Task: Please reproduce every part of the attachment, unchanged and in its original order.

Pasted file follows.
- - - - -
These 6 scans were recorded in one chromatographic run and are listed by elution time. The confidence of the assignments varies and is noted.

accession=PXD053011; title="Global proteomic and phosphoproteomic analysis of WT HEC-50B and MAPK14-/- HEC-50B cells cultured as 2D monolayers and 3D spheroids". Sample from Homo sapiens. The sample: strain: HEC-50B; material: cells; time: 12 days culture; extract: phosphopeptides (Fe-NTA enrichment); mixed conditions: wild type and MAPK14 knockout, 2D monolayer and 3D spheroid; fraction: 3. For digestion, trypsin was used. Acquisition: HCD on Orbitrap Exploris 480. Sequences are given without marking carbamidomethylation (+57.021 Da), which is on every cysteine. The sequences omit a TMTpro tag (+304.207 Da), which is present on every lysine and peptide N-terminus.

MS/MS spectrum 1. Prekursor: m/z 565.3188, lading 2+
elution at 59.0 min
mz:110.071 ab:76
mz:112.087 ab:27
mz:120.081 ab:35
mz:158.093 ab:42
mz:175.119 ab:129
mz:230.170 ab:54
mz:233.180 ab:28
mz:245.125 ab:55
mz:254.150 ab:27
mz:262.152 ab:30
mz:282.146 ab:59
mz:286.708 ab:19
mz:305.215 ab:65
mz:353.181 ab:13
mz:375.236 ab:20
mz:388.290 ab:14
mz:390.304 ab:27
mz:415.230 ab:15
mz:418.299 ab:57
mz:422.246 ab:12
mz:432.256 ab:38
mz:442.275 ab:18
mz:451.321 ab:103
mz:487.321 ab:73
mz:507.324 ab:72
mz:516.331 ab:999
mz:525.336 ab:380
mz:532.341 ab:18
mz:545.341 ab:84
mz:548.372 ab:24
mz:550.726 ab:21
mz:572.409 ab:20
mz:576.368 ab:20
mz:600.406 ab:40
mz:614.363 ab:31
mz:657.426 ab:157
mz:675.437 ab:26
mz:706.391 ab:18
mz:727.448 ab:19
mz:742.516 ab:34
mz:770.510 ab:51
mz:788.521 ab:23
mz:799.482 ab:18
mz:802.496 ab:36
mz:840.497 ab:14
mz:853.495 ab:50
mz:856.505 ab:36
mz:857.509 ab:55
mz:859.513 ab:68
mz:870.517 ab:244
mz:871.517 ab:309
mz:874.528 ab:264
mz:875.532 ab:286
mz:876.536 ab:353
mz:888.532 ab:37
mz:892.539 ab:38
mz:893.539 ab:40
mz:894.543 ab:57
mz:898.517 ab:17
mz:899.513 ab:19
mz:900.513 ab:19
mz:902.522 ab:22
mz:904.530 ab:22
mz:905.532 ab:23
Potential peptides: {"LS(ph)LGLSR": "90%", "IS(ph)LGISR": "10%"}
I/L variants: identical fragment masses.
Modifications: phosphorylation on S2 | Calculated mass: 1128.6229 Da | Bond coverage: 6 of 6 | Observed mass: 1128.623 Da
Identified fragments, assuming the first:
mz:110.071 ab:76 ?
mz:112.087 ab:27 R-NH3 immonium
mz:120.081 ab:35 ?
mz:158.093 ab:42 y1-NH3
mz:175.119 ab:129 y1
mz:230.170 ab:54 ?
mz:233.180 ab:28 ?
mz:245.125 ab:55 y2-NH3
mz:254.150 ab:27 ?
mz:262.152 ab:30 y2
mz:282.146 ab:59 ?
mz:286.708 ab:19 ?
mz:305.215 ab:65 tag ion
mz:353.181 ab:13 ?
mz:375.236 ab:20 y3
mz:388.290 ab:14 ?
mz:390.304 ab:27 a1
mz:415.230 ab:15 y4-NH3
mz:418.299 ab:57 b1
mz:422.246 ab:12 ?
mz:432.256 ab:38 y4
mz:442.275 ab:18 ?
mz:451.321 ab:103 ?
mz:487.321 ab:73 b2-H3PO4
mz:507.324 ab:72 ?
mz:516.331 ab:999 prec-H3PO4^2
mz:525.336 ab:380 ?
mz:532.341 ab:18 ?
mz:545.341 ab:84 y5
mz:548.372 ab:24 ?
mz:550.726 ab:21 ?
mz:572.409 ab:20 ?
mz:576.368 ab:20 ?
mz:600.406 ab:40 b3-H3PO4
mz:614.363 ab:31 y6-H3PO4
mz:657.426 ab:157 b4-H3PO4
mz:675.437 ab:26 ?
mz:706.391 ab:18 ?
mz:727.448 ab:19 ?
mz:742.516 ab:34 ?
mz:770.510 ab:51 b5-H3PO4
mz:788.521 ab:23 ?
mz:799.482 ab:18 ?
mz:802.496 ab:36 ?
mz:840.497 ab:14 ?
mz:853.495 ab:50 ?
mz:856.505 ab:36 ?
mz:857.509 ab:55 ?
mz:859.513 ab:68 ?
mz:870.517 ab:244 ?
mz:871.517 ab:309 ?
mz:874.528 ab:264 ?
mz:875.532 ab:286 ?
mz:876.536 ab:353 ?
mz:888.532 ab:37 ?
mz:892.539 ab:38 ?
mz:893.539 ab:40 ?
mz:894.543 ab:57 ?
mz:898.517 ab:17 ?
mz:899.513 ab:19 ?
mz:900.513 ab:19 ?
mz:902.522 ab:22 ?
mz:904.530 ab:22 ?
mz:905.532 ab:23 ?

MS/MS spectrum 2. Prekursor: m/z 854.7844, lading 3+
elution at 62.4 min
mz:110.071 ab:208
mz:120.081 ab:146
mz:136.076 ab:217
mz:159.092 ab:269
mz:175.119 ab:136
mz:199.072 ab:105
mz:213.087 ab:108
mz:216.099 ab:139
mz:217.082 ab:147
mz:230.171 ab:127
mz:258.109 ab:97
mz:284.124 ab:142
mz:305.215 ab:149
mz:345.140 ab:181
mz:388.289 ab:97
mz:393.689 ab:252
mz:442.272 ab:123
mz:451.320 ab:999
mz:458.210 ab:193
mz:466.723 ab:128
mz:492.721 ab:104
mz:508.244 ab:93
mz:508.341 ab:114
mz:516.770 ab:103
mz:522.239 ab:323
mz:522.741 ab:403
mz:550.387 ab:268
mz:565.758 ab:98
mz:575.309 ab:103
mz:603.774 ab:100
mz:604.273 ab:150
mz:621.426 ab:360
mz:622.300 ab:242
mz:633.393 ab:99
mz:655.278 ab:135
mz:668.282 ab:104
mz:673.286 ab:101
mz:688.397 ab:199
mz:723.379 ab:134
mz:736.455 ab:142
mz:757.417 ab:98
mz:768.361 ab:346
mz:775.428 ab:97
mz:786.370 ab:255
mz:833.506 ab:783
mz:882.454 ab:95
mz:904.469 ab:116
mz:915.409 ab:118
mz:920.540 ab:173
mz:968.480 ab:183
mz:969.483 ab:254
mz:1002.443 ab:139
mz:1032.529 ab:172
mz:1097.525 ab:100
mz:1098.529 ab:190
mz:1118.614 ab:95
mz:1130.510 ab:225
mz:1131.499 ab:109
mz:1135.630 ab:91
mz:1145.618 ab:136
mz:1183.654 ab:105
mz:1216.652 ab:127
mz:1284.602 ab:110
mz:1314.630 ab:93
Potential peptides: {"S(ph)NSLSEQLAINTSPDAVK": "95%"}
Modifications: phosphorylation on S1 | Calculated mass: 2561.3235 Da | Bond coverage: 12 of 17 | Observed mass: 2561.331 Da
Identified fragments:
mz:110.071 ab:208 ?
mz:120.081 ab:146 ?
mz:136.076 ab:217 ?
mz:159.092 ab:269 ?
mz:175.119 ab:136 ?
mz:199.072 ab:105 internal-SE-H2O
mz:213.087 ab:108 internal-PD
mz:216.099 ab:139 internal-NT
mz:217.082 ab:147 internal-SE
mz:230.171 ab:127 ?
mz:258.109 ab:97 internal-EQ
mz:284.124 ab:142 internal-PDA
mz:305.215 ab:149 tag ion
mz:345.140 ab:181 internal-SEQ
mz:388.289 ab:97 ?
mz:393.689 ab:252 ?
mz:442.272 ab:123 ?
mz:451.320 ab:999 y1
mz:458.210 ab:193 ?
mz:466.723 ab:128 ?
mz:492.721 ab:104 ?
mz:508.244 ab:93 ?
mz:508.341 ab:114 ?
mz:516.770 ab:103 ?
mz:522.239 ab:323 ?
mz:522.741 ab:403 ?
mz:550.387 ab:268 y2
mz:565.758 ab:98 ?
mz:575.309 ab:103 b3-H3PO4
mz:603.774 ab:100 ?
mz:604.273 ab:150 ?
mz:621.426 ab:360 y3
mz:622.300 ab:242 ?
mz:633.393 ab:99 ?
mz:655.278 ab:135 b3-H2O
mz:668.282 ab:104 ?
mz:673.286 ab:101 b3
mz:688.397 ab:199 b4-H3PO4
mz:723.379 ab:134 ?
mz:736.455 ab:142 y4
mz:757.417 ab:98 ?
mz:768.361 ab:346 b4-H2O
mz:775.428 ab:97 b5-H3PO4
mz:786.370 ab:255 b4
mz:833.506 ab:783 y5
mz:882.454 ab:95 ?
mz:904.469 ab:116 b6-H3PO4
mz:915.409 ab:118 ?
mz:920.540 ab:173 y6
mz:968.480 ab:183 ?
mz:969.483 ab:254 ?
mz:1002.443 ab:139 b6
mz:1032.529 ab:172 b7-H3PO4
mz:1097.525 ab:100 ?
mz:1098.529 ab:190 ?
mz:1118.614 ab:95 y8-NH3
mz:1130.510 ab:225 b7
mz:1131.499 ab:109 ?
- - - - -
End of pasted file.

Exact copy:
These 6 scans were recorded in one chromatographic run and are listed by elution time. The confidence of the assignments varies and is noted.

accession=PXD053011; title="Global proteomic and phosphoproteomic analysis of WT HEC-50B and MAPK14-/- HEC-50B cells cultured as 2D monolayers and 3D spheroids". Sample from Homo sapiens. The sample: strain: HEC-50B; material: cells; time: 12 days culture; extract: phosphopeptides (Fe-NTA enrichment); mixed conditions: wild type and MAPK14 knockout, 2D monolayer and 3D spheroid; fraction: 3. For digestion, trypsin was used. Acquisition: HCD on Orbitrap Exploris 480. Sequences are given without marking carbamidomethylation (+57.021 Da), which is on every cysteine. The sequences omit a TMTpro tag (+304.207 Da), which is present on every lysine and peptide N-terminus.

MS/MS spectrum 1. Prekursor: m/z 565.3188, lading 2+
elution at 59.0 min
mz:110.071 ab:76
mz:112.087 ab:27
mz:120.081 ab:35
mz:158.093 ab:42
mz:175.119 ab:129
mz:230.170 ab:54
mz:233.180 ab:28
mz:245.125 ab:55
mz:254.150 ab:27
mz:262.152 ab:30
mz:282.146 ab:59
mz:286.708 ab:19
mz:305.215 ab:65
mz:353.181 ab:13
mz:375.236 ab:20
mz:388.290 ab:14
mz:390.304 ab:27
mz:415.230 ab:15
mz:418.299 ab:57
mz:422.246 ab:12
mz:432.256 ab:38
mz:442.275 ab:18
mz:451.321 ab:103
mz:487.321 ab:73
mz:507.324 ab:72
mz:516.331 ab:999
mz:525.336 ab:380
mz:532.341 ab:18
mz:545.341 ab:84
mz:548.372 ab:24
mz:550.726 ab:21
mz:572.409 ab:20
mz:576.368 ab:20
mz:600.406 ab:40
mz:614.363 ab:31
mz:657.426 ab:157
mz:675.437 ab:26
mz:706.391 ab:18
mz:727.448 ab:19
mz:742.516 ab:34
mz:770.510 ab:51
mz:788.521 ab:23
mz:799.482 ab:18
mz:802.496 ab:36
mz:840.497 ab:14
mz:853.495 ab:50
mz:856.505 ab:36
mz:857.509 ab:55
mz:859.513 ab:68
mz:870.517 ab:244
mz:871.517 ab:309
mz:874.528 ab:264
mz:875.532 ab:286
mz:876.536 ab:353
mz:888.532 ab:37
mz:892.539 ab:38
mz:893.539 ab:40
mz:894.543 ab:57
mz:898.517 ab:17
mz:899.513 ab:19
mz:900.513 ab:19
mz:902.522 ab:22
mz:904.530 ab:22
mz:905.532 ab:23
Potential peptides: {"LS(ph)LGLSR": "90%", "IS(ph)LGISR": "10%"}
I/L variants: identical fragment masses.
Modifications: phosphorylation on S2 | Calculated mass: 1128.6229 Da | Bond coverage: 6 of 6 | Observed mass: 1128.623 Da
Identified fragments, assuming the first:
mz:110.071 ab:76 ?
mz:112.087 ab:27 R-NH3 immonium
mz:120.081 ab:35 ?
mz:158.093 ab:42 y1-NH3
mz:175.119 ab:129 y1
mz:230.170 ab:54 ?
mz:233.180 ab:28 ?
mz:245.125 ab:55 y2-NH3
mz:254.150 ab:27 ?
mz:262.152 ab:30 y2
mz:282.146 ab:59 ?
mz:286.708 ab:19 ?
mz:305.215 ab:65 tag ion
mz:353.181 ab:13 ?
mz:375.236 ab:20 y3
mz:388.290 ab:14 ?
mz:390.304 ab:27 a1
mz:415.230 ab:15 y4-NH3
mz:418.299 ab:57 b1
mz:422.246 ab:12 ?
mz:432.256 ab:38 y4
mz:442.275 ab:18 ?
mz:451.321 ab:103 ?
mz:487.321 ab:73 b2-H3PO4
mz:507.324 ab:72 ?
mz:516.331 ab:999 prec-H3PO4^2
mz:525.336 ab:380 ?
mz:532.341 ab:18 ?
mz:545.341 ab:84 y5
mz:548.372 ab:24 ?
mz:550.726 ab:21 ?
mz:572.409 ab:20 ?
mz:576.368 ab:20 ?
mz:600.406 ab:40 b3-H3PO4
mz:614.363 ab:31 y6-H3PO4
mz:657.426 ab:157 b4-H3PO4
mz:675.437 ab:26 ?
mz:706.391 ab:18 ?
mz:727.448 ab:19 ?
mz:742.516 ab:34 ?
mz:770.510 ab:51 b5-H3PO4
mz:788.521 ab:23 ?
mz:799.482 ab:18 ?
mz:802.496 ab:36 ?
mz:840.497 ab:14 ?
mz:853.495 ab:50 ?
mz:856.505 ab:36 ?
mz:857.509 ab:55 ?
mz:859.513 ab:68 ?
mz:870.517 ab:244 ?
mz:871.517 ab:309 ?
mz:874.528 ab:264 ?
mz:875.532 ab:286 ?
mz:876.536 ab:353 ?
mz:888.532 ab:37 ?
mz:892.539 ab:38 ?
mz:893.539 ab:40 ?
mz:894.543 ab:57 ?
mz:898.517 ab:17 ?
mz:899.513 ab:19 ?
mz:900.513 ab:19 ?
mz:902.522 ab:22 ?
mz:904.530 ab:22 ?
mz:905.532 ab:23 ?

MS/MS spectrum 2. Prekursor: m/z 854.7844, lading 3+
elution at 62.4 min
mz:110.071 ab:208
mz:120.081 ab:146
mz:136.076 ab:217
mz:159.092 ab:269
mz:175.119 ab:136
mz:199.072 ab:105
mz:213.087 ab:108
mz:216.099 ab:139
mz:217.082 ab:147
mz:230.171 ab:127
mz:258.109 ab:97
mz:284.124 ab:142
mz:305.215 ab:149
mz:345.140 ab:181
mz:388.289 ab:97
mz:393.689 ab:252
mz:442.272 ab:123
mz:451.320 ab:999
mz:458.210 ab:193
mz:466.723 ab:128
mz:492.721 ab:104
mz:508.244 ab:93
mz:508.341 ab:114
mz:516.770 ab:103
mz:522.239 ab:323
mz:522.741 ab:403
mz:550.387 ab:268
mz:565.758 ab:98
mz:575.309 ab:103
mz:603.774 ab:100
mz:604.273 ab:150
mz:621.426 ab:360
mz:622.300 ab:242
mz:633.393 ab:99
mz:655.278 ab:135
mz:668.282 ab:104
mz:673.286 ab:101
mz:688.397 ab:199
mz:723.379 ab:134
mz:736.455 ab:142
mz:757.417 ab:98
mz:768.361 ab:346
mz:775.428 ab:97
mz:786.370 ab:255
mz:833.506 ab:783
mz:882.454 ab:95
mz:904.469 ab:116
mz:915.409 ab:118
mz:920.540 ab:173
mz:968.480 ab:183
mz:969.483 ab:254
mz:1002.443 ab:139
mz:1032.529 ab:172
mz:1097.525 ab:100
mz:1098.529 ab:190
mz:1118.614 ab:95
mz:1130.510 ab:225
mz:1131.499 ab:109
mz:1135.630 ab:91
mz:1145.618 ab:136
mz:1183.654 ab:105
mz:1216.652 ab:127
mz:1284.602 ab:110
mz:1314.630 ab:93
Potential peptides: {"S(ph)NSLSEQLAINTSPDAVK": "95%"}
Modifications: phosphorylation on S1 | Calculated mass: 2561.3235 Da | Bond coverage: 12 of 17 | Observed mass: 2561.331 Da
Identified fragments:
mz:110.071 ab:208 ?
mz:120.081 ab:146 ?
mz:136.076 ab:217 ?
mz:159.092 ab:269 ?
mz:175.119 ab:136 ?
mz:199.072 ab:105 internal-SE-H2O
mz:213.087 ab:108 internal-PD
mz:216.099 ab:139 internal-NT
mz:217.082 ab:147 internal-SE
mz:230.171 ab:127 ?
mz:258.109 ab:97 internal-EQ
mz:284.124 ab:142 internal-PDA
mz:305.215 ab:149 tag ion
mz:345.140 ab:181 internal-SEQ
mz:388.289 ab:97 ?
mz:393.689 ab:252 ?
mz:442.272 ab:123 ?
mz:451.320 ab:999 y1
mz:458.210 ab:193 ?
mz:466.723 ab:128 ?
mz:492.721 ab:104 ?
mz:508.244 ab:93 ?
mz:508.341 ab:114 ?
mz:516.770 ab:103 ?
mz:522.239 ab:323 ?
mz:522.741 ab:403 ?
mz:550.387 ab:268 y2
mz:565.758 ab:98 ?
mz:575.309 ab:103 b3-H3PO4
mz:603.774 ab:100 ?
mz:604.273 ab:150 ?
mz:621.426 ab:360 y3
mz:622.300 ab:242 ?
mz:633.393 ab:99 ?
mz:655.278 ab:135 b3-H2O
mz:668.282 ab:104 ?
mz:673.286 ab:101 b3
mz:688.397 ab:199 b4-H3PO4
mz:723.379 ab:134 ?
mz:736.455 ab:142 y4
mz:757.417 ab:98 ?
mz:768.361 ab:346 b4-H2O
mz:775.428 ab:97 b5-H3PO4
mz:786.370 ab:255 b4
mz:833.506 ab:783 y5
mz:882.454 ab:95 ?
mz:904.469 ab:116 b6-H3PO4
mz:915.409 ab:118 ?
mz:920.540 ab:173 y6
mz:968.480 ab:183 ?
mz:969.483 ab:254 ?
mz:1002.443 ab:139 b6
mz:1032.529 ab:172 b7-H3PO4
mz:1097.525 ab:100 ?
mz:1098.529 ab:190 ?
mz:1118.614 ab:95 y8-NH3
mz:1130.510 ab:225 b7
mz:1131.499 ab:109 ?